to S.C. Reporter 5/4/18
REPORT AND RECOMMENDATION
JEFFERY W. CLARK Special Master
On January 1, 2018, requester Willie Johnson mailed a public
records request to the Cleveland Police Department asking for
copies of investigatory records related to Case No.
CR-01-410922-2A. Neither party alleges that Cleveland PD has
responded to this request. On March 16, 2018, Johnson filed a
complaint pursuant to R.C. 2743.75 alleging failure to
provide access to public records in violation of R.C.
149.43(B). The special master determined that the case should
not be referred to mediation, and directed Cleveland PD file
its response, which it did on April 25, 2018.
Ohio's Public Records Act, R.C. 149.43, provides a remedy
for production of records under R.C. 2743.75 if the court of
claims determines that a public office has denied access to
public records in violation of R.C. 149.43(B). The Public
Records Act "is construed liberally in favor of broad
access, and any doubt is resolved in favor of disclosure of
public records." State ex rel. Cincinnati Enquirer
v. Hamilton Cty., 75 Ohio St.3d 374, 376, 662 N.E.2d 334
(1996). Claims under R.C. 2743.75 are determined using the
standard of clear and convincing evidence. Hurt v.
Liberty Twp., 5th Dist. Delaware No. 17CAI050031,
2017-Ohio-7820, ¶ 27-30.
There is no dispute in this case that Cleveland PD possesses
the requested records, that the requests reasonably identify
the records sought, and that Cleveland PD failed to respond
to Johnson's requests as of the filing the complaint.
PD is a Proper Party Respondent
Cleveland PD asserts that it is not sui juris for
purposes of this action, citing cases sounding in tort and
civil rights, and asks that the complaint be dismissed for
failure to state a claim for which relief may be granted.
However, the Ohio Public Records Act itself makes Cleveland
PD sui juris. Under the Act, every "public
office" must produce public records upon request. R.C.
149.43(B)(1). A police department is a public
office. R.C. 149.011(A); State ex rel. Plain
Dealer Publishing Co. v. Cleveland, 106 Ohio St.3d 70,
2005-Ohio-3807, 831 N.E.2d 987, ¶ 21. Cleveland PD is
therefore a proper party respondent in this special statutory
proceeding to determine alleged violation of R.C. 149.43(B).
R.C. 149.43(C)(1)(a); R.C. 2743.75. I recommend that
Cleveland PD's motion to dismiss on this ground be
Request for Records of Criminal Prosecution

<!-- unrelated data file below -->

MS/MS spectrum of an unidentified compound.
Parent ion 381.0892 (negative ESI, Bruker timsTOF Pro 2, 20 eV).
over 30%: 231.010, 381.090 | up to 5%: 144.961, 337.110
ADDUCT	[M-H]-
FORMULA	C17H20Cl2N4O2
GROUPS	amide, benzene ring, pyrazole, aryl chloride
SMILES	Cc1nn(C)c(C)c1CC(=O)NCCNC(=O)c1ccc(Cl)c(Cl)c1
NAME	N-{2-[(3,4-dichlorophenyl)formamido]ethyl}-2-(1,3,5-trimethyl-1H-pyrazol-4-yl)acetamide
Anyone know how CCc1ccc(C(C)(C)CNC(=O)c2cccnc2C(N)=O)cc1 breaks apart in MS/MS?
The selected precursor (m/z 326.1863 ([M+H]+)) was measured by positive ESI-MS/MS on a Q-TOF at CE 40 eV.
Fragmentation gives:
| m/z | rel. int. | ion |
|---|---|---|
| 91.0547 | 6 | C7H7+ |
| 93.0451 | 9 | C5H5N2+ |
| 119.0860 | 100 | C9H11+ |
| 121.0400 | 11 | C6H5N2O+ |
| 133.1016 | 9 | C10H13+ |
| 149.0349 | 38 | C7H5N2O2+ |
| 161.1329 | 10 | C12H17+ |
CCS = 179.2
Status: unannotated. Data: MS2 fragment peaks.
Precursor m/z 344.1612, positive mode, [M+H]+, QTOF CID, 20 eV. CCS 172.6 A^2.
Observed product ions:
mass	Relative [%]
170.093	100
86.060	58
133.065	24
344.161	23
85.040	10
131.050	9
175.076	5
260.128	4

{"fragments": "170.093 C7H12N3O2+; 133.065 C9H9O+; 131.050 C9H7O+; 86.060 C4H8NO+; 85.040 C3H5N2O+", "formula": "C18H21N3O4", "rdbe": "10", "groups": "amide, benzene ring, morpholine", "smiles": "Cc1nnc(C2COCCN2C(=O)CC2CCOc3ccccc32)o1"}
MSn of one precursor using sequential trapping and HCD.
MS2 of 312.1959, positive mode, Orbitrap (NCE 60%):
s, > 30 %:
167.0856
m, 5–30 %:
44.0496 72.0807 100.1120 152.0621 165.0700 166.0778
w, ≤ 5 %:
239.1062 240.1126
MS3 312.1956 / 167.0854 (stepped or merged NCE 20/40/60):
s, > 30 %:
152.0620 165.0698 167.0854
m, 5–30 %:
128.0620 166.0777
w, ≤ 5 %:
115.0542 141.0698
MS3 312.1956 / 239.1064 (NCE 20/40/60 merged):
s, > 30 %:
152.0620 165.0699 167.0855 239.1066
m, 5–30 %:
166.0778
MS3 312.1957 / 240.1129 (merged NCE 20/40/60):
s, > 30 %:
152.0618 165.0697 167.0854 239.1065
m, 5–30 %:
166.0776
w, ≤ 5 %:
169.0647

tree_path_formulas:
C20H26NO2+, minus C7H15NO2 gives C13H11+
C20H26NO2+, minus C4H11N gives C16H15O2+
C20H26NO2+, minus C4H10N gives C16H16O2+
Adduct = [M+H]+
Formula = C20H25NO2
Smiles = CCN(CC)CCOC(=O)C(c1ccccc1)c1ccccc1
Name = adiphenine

R.C. 149.43(B)(8) provides:
A public office or person responsible for public records is
not required to permit a person who is incarcerated pursuant
to a criminal conviction * * * to inspect or to obtain a copy
of any public record concerning a criminal investigation or
prosecution * * *, unless the request to inspect or to obtain
a copy of the record is for the purpose of acquiring
information that is subject to release as a public record
under this section and the judge who imposed the sentence * *
*, or the judge's successor in office, finds that the
information sought in the public record is necessary to
support what appears to be a justiciable claim of the person.
R.C. 149.43(B)(8) (formerly R.C. 149.43(B)(4)) "clearly
was drafted to restrict the ability of inmates to obtain what
would otherwise be easily obtainable by noninmates."
State ex rel. Russell v. Thornton, 111 Ohio St.3d
409, 2006-Ohio-5858, 856 N.E.2d 966, ¶ 15. "The
language of the statute is broad and encompassing, " and
"[t]he General Assembly clearly evidenced a
public-policy decision to restrict a convicted inmate's
unlimited access to public records in order to conserve law
enforcement resources." Id. at ¶ 14.
Cleveland PD avers that Johnson appears to be a person
incarcerated as the result of a criminal conviction at the
time of his request, that the records request concerns the
criminal investigation and/or prosecution of his criminal
case, and that Johnson did not provide the judicial finding
required by R.C. 149.43(B)(8) with his request. (Response at
2.) Cleveland PD provides an unsworn copy of a criminal
docket sheet supporting Johnson's inmate status and
failure to seek a judicial finding. These averments and
documentation are consistent with the inferences that may be
drawn from Johnson's prison inmate number and
correctional institution return address in the complaint, his
averments, and his failure to reference any judicial finding
in his correspondence or complaint.
I find that Cleveland PD has shown by clear and convincing
evidence that Johnson was and remains incarcerated for a
criminal conviction, and has not complied with the mandatory
requirements of R.C. 149.43(B)(8). Accordingly, I find that
Cleveland PD is not required to permit Johnson to inspect or
copy the withheld records of his criminal investigation or
I note that public records law does not deny Johnson future
opportunities to request these records. First, R.C.
149.43(B)(8) provides that he may seek a finding from the
sentencing court at any time that the information requested
from the Cleveland PD is necessary to support what appears to
be a justiciable claim. Second, upon the termination of